The means on the member conveniently comprise a conductive screen extending in said plane over part of the said member. The screen may comprise a closed grid of metallic conductors. It would be convenient to provide a similar grid over an opposite part of the member in order to obtain pivotal balance of the member. However, the balancing grid would need to comprise an open network in order not to distort the magnetic field as does the closed grid.

BRIEF DESCRIPTION OF THE DRAWING The accompanying drawing illustrates one preferred embodiment of the invention.

DESCRIPTION OF THE PREFERRED EMBODIMENT In this example, a push-pull sine-wave oscillator l of frequency in the region of 1 MHz. is coupled to a circular transmitter coil 2 formed as a printed circuit on the surface of a thin insulating disc. For convenience of illustration the disc itself is not shown. The number of turns in the coil is optional and depends on the impedance necessary to match the output impedance of the oscillator 1. When energized by the oscillator l the coil 2 produces an axial field which at least near the coils axis is substantially symmetrical in a plane transverse the axis. Parallel to and spaced apart from the coil 2 is another insulating disc (not shown for convenience). Each side of this disc carries a pair of pickup coils (3, 4 and 5, 6 respectively). Each pair of coils spans two abutting semicircular regions constituting a circular region coaxial with the area of the coil 2 energized by the oscillator 1. The two pairs of coils are in quadrature: thus if the regions spanned by one pair 3, 4 are divided by an East-West line, the regions spanned by the other pair 5, 6 are divided by a North-South line. The pickup coils are single turn coils; each pair share a conductor extending along the common or dividing diameter of the respective two regions.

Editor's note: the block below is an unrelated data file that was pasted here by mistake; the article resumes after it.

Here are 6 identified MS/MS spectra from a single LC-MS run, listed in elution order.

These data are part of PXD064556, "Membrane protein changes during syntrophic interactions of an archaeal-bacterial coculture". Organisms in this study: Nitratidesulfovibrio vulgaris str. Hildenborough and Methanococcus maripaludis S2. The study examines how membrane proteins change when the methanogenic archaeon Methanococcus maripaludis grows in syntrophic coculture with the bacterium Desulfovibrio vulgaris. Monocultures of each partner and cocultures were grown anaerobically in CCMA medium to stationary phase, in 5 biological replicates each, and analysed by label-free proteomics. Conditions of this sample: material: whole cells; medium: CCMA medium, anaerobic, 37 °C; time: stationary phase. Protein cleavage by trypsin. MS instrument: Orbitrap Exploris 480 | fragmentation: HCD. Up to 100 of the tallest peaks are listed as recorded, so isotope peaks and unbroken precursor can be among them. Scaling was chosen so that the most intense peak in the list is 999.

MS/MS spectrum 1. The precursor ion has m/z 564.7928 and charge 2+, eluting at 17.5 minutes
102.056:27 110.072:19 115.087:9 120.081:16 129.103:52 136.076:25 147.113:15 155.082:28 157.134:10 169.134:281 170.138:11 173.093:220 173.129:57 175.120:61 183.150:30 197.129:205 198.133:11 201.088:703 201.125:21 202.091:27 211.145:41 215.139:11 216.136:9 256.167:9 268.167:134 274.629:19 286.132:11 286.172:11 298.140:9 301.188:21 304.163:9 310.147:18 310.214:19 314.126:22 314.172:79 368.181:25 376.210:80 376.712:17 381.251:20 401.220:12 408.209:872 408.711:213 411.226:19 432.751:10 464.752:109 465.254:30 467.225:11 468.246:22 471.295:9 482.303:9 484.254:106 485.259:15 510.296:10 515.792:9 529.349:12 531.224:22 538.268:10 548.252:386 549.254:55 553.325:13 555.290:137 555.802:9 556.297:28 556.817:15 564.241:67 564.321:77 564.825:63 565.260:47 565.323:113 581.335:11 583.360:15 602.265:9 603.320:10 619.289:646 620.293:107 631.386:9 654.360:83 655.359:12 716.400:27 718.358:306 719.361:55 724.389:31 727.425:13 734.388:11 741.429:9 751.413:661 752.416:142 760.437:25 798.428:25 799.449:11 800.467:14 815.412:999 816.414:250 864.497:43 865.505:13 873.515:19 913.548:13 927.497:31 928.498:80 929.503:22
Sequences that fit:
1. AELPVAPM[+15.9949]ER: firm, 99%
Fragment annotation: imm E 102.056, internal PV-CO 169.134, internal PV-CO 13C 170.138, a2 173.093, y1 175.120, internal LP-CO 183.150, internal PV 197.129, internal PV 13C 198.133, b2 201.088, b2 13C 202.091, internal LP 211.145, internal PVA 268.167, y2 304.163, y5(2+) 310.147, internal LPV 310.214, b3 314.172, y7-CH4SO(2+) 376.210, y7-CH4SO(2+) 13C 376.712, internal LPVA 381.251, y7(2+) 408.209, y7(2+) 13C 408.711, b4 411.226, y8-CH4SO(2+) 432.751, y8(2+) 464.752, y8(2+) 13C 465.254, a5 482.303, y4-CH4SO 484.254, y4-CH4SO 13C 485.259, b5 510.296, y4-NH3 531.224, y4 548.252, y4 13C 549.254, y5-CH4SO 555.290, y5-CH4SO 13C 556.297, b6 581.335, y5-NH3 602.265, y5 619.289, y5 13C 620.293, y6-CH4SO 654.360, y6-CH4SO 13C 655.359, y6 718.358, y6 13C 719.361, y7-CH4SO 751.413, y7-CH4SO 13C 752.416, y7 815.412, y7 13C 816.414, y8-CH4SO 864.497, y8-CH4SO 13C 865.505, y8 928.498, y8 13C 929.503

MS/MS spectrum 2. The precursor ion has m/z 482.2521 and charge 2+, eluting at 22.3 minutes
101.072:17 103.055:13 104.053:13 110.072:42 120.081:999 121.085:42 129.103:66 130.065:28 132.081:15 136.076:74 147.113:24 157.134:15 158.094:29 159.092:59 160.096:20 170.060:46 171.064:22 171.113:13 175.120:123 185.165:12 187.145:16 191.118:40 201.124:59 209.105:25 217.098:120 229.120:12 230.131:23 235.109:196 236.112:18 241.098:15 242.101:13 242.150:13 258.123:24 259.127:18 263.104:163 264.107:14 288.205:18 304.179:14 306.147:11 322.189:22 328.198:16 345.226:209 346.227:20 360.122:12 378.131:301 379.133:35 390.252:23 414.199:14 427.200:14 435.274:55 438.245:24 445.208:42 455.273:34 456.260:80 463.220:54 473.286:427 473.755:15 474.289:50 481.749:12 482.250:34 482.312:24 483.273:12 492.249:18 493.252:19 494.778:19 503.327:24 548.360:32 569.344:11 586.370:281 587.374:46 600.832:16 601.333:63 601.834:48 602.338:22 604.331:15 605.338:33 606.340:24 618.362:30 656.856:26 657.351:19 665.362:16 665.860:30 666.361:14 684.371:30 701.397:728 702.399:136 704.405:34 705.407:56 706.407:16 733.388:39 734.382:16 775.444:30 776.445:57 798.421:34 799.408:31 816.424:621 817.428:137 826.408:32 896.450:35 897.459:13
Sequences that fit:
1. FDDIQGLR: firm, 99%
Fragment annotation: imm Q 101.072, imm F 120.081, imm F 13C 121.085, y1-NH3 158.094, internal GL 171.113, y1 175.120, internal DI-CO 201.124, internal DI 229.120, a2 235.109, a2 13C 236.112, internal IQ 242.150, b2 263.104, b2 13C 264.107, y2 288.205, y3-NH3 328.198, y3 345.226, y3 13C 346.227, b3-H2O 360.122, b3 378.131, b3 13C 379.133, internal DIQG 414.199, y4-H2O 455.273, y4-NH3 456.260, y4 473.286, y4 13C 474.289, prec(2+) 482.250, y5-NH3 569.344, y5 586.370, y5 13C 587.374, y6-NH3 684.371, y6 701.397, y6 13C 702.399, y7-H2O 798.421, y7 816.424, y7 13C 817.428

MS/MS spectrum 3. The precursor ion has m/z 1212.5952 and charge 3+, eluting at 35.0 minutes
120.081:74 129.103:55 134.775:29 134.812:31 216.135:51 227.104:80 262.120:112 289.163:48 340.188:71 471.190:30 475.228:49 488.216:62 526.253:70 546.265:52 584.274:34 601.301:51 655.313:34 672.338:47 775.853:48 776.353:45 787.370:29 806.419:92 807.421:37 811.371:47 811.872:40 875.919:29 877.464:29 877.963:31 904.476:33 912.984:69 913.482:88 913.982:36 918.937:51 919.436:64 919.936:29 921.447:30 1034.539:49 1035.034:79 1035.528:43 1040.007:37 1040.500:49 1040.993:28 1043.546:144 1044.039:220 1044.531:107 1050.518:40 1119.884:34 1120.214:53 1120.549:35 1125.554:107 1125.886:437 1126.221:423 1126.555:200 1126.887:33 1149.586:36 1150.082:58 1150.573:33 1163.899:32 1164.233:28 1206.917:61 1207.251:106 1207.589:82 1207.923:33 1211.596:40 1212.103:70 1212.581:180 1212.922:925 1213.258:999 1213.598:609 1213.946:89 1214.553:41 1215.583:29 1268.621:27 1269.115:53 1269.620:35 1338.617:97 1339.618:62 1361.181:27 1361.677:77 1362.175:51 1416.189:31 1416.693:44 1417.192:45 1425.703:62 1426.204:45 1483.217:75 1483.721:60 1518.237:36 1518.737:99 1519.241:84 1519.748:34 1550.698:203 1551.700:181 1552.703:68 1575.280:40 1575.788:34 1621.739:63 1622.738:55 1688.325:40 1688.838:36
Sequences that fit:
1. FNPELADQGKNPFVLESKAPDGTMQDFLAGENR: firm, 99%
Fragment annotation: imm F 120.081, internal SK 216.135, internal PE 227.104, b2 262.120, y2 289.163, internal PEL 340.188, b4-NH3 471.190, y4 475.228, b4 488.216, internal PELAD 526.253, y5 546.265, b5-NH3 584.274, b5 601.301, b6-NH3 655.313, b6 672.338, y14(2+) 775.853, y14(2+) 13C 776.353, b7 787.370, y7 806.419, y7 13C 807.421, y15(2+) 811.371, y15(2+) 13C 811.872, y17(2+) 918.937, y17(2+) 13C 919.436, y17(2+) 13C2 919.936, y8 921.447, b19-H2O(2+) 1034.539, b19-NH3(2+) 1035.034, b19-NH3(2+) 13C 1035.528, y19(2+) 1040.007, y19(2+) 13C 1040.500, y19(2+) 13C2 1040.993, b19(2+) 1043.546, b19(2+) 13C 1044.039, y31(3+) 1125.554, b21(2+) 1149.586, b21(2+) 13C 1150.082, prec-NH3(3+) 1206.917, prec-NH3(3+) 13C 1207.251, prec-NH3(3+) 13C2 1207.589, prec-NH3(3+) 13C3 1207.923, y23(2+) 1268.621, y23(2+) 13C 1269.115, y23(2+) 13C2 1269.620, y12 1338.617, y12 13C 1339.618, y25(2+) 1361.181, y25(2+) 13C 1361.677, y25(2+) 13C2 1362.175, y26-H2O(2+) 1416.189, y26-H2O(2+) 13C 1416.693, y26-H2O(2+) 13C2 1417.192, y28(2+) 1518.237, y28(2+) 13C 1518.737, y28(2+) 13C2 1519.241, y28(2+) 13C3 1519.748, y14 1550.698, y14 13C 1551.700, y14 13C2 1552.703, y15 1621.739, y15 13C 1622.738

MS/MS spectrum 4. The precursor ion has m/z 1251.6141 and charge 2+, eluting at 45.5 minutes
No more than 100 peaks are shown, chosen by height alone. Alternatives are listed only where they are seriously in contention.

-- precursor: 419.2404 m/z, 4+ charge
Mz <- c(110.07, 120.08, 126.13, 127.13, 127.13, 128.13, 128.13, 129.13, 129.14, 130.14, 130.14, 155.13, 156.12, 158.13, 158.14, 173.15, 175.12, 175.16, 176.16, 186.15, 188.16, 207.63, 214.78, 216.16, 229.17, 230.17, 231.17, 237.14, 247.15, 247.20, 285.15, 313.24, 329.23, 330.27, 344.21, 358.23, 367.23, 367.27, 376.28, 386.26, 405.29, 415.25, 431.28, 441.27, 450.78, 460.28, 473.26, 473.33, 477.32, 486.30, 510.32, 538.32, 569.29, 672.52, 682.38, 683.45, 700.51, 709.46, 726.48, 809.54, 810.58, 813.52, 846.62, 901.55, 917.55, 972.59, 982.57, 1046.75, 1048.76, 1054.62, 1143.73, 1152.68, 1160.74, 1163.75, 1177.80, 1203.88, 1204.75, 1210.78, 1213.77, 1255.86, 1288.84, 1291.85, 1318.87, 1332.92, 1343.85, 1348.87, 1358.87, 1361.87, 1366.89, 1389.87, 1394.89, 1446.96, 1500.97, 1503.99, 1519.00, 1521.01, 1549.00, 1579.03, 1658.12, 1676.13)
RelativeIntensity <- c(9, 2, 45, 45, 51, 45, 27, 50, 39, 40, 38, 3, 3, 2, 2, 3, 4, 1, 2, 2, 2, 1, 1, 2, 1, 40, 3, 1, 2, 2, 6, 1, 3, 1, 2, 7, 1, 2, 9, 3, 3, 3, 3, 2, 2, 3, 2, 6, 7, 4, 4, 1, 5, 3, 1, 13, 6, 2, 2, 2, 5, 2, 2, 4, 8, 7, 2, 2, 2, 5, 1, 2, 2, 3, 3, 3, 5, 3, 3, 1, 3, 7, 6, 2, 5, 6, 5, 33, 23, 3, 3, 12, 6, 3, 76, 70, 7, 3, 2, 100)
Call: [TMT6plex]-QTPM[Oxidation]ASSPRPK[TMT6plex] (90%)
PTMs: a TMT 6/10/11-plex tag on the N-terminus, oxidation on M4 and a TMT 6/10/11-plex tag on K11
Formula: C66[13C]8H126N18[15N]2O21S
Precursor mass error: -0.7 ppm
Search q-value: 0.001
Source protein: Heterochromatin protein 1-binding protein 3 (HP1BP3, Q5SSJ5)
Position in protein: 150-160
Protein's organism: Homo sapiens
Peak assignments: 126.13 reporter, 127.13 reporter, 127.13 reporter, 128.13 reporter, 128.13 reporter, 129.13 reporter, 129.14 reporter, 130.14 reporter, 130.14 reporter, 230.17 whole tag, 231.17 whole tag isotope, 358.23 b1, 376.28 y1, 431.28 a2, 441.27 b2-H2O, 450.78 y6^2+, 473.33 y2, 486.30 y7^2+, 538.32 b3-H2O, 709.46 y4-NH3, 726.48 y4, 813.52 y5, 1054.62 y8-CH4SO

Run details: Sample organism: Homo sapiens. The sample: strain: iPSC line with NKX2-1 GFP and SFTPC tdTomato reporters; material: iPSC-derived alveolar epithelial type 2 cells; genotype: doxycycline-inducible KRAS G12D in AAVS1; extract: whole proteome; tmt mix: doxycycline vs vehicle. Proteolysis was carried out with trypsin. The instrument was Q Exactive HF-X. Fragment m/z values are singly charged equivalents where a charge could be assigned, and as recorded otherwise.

For each coil in the pair of coils 3 and 4 the primary winding 7 of a respective transformer 8 is coupled across a gap provided between the end of the respective diametral conductor 9 and the adjacent end of the semicircular part of each coil. The secondary windings 11 of the transformers 8 are each coupled to each of two detector circuits l4 and 15. The circuit 14 includes oppositely poled diodes 16 and 17 and a series pair of output resistors 18 and 19 in shunt with smoothing capacitors 20, 21 respectively. The secondary windings 11 are coupled jointly by a conductor 10 to the junction of the capacitors 20 and 21. The terminal 12 is connected to the junction of the resistors 18 and 19. The circuit 14 forms at the terminal 12 a signal corresponding to the difference between the maximum magnitude of the signal flowing in the coil 3 for positive half-cycles and the maximum magnitude of the signal flowing in the coil 4 during negative half-cycles; The similar circuit 15 forms a similar signal derived from the negative half-cycles of the signal induced in the coil 3 and the positive half-cycles of the signal induced in the coil 4. The signals induced in the coils 3 and 4 will be different owing to distortion introduced in a manner to be described.